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A Sweet Smell of Roses    by Angela Johnson & Eric Velasquez order for
Sweet Smell of Roses
by Angela Johnson
Order:  USA  Can
Simon & Schuster, 2005 (2005)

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* * *   Reviewed by Hilary Williamson

We're told that A Sweet Smell of Roses is a tribute to 'the brave boys and girls' who participated in the U.S. Civil Rights Movement of the 50s and 60s. Angela Johnson's writing shows what it was like from a child's point of view, while Eric Velasquez's elegant illustrations (sketched in black and white, aside from touches of crimson on roses, on the flag, and on the ribbons of a teddy bear) show people risking everything for freedom.

The kids smell roses as they slip out of their house one morning, 'through the curb market ... to where everybody waits to march', and that smell stays with them, punctuating a day they will always remember. Dwarfed by the adults around them, they listen to Dr. King, and then they march with the others, 'Looking ahead, just like him ... Walking our way toward freedom.' In the town center, they listen to Dr. King again, and then skip home to their worried mother, full of the experience and 'Singing freedom songs along the streets.'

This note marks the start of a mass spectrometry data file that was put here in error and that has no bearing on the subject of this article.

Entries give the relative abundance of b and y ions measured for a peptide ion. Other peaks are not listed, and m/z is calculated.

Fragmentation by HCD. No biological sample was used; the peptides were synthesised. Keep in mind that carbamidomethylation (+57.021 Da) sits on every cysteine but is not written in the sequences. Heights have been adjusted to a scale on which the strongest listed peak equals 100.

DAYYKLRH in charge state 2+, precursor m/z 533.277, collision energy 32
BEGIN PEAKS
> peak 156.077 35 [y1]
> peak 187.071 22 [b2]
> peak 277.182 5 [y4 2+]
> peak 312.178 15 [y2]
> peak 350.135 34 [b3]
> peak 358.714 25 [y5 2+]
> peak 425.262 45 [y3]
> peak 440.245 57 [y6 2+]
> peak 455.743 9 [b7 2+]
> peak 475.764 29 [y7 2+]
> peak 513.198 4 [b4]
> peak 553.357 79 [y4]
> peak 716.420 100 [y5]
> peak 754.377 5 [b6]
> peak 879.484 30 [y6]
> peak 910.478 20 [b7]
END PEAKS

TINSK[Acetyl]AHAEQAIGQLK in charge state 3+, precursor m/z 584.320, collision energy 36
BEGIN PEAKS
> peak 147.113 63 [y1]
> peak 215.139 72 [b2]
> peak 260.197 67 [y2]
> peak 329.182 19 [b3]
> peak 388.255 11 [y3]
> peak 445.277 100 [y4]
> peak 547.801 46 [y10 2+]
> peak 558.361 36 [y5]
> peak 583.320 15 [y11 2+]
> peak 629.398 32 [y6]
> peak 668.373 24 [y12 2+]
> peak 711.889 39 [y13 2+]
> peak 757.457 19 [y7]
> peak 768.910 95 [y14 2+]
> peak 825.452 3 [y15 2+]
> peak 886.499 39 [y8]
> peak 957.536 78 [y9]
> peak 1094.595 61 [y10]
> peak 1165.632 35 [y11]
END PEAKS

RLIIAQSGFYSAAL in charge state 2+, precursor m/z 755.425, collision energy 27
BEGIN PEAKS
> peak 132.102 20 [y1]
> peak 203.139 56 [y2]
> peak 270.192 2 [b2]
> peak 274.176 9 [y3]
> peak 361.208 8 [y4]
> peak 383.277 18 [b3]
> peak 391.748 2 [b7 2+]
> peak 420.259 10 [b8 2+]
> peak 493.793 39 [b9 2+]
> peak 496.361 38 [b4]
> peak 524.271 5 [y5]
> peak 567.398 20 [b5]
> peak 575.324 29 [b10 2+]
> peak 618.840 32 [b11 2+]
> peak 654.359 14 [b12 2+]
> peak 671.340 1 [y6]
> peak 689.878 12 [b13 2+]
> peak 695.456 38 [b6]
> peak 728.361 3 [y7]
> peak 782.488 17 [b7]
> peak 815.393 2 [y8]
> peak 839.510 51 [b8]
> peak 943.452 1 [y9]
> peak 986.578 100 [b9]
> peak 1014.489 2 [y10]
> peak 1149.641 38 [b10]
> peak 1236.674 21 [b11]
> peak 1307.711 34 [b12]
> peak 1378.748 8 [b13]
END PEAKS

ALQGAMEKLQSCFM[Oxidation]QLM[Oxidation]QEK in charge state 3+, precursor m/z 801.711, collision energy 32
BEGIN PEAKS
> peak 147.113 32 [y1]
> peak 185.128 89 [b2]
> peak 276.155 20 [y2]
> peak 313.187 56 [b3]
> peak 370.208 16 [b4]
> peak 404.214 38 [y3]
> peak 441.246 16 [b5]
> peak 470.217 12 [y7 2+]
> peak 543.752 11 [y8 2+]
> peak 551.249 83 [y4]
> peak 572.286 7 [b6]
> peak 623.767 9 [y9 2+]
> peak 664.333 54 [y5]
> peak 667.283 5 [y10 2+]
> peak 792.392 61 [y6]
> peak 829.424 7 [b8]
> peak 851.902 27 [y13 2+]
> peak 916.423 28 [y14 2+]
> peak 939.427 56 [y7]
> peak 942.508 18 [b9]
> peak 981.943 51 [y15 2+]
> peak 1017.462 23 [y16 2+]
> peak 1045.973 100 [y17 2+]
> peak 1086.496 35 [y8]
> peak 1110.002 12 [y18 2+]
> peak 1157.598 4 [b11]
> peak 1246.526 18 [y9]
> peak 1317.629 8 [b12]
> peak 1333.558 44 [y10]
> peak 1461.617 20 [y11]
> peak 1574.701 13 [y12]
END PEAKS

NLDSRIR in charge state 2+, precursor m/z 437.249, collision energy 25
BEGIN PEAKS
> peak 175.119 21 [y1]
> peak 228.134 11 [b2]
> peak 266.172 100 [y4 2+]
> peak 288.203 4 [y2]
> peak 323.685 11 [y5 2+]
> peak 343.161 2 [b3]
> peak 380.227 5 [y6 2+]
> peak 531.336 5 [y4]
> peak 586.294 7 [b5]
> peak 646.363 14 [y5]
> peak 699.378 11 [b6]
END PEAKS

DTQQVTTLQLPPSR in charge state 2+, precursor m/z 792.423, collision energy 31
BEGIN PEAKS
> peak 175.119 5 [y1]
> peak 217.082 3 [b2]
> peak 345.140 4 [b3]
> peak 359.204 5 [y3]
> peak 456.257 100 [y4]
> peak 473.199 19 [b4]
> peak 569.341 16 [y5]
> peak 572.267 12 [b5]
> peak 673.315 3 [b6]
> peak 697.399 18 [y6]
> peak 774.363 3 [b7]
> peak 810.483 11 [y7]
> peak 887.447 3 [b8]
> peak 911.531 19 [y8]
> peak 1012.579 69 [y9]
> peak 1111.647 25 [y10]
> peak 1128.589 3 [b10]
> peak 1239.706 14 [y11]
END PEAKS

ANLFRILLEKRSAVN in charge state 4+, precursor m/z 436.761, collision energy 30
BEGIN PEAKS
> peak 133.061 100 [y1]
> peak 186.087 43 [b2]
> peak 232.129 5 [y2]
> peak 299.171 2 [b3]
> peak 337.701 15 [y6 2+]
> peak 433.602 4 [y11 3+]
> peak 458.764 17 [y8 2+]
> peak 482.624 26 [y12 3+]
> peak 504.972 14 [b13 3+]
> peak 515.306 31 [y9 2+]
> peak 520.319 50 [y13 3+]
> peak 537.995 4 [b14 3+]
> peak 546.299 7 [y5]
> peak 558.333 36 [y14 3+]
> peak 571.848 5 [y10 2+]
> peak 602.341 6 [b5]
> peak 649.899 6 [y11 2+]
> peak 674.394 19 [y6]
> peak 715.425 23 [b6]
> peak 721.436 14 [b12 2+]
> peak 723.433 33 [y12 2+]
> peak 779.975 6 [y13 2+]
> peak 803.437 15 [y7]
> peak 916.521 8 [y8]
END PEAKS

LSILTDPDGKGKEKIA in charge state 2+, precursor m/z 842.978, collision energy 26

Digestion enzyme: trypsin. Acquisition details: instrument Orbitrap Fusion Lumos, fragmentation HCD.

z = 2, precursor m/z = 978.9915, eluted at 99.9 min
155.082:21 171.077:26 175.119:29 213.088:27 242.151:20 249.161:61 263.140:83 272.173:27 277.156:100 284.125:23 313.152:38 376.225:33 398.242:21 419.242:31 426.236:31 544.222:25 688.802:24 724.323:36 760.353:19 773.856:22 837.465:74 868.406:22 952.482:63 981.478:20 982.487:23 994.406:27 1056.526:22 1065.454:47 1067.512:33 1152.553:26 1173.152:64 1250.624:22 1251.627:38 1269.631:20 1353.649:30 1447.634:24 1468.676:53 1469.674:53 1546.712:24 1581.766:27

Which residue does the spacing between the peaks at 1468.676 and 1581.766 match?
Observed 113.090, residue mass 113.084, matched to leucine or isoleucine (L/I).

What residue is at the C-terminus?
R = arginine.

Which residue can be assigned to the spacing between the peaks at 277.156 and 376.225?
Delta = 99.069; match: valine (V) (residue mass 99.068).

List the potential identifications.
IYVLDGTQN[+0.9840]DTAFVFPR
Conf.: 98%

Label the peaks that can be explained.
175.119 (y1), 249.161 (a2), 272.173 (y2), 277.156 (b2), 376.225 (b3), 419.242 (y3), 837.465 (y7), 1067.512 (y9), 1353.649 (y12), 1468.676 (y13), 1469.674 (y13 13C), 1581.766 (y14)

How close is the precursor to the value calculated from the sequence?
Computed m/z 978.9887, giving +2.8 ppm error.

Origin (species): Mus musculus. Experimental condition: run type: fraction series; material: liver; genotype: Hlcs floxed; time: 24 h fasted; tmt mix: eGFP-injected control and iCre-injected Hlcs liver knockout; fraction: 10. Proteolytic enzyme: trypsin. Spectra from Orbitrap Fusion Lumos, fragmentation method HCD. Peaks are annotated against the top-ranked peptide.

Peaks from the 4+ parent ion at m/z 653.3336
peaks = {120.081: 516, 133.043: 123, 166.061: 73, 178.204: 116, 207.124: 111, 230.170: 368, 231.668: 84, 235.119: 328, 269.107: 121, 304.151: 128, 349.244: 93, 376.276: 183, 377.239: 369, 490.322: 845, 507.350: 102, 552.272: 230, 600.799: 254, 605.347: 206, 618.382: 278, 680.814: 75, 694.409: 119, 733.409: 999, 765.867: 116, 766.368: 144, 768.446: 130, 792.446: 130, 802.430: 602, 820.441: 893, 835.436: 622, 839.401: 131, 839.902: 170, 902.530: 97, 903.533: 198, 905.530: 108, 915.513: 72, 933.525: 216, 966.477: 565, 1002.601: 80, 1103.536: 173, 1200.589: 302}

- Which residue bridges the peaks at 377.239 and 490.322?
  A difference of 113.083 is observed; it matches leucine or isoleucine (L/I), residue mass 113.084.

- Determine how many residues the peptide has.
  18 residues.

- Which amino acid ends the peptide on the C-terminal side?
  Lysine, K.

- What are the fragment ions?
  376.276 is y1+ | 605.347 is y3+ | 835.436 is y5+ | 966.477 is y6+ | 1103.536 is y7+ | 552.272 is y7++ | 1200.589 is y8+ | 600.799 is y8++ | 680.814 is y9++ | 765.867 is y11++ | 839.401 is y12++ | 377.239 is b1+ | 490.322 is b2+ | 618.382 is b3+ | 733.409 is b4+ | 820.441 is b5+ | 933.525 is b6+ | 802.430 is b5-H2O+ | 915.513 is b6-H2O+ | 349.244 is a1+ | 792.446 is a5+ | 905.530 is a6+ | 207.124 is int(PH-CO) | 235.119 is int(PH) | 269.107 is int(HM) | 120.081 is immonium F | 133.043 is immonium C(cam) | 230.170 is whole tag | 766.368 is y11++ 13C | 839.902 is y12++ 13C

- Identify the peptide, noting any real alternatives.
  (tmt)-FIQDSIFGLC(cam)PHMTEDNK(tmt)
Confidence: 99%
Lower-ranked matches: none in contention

The starkness of the illustrations highlights the significance (and the risk) of the march these young people joined. And the touches of red emphasize the children's innocence (the ribbon on the bear), the promise of the flag, and sweet scent of freedom. A Sweet Smell of Roses is a powerful tribute to a pivotal period in U.S. history, told in a manner to which kids will relate.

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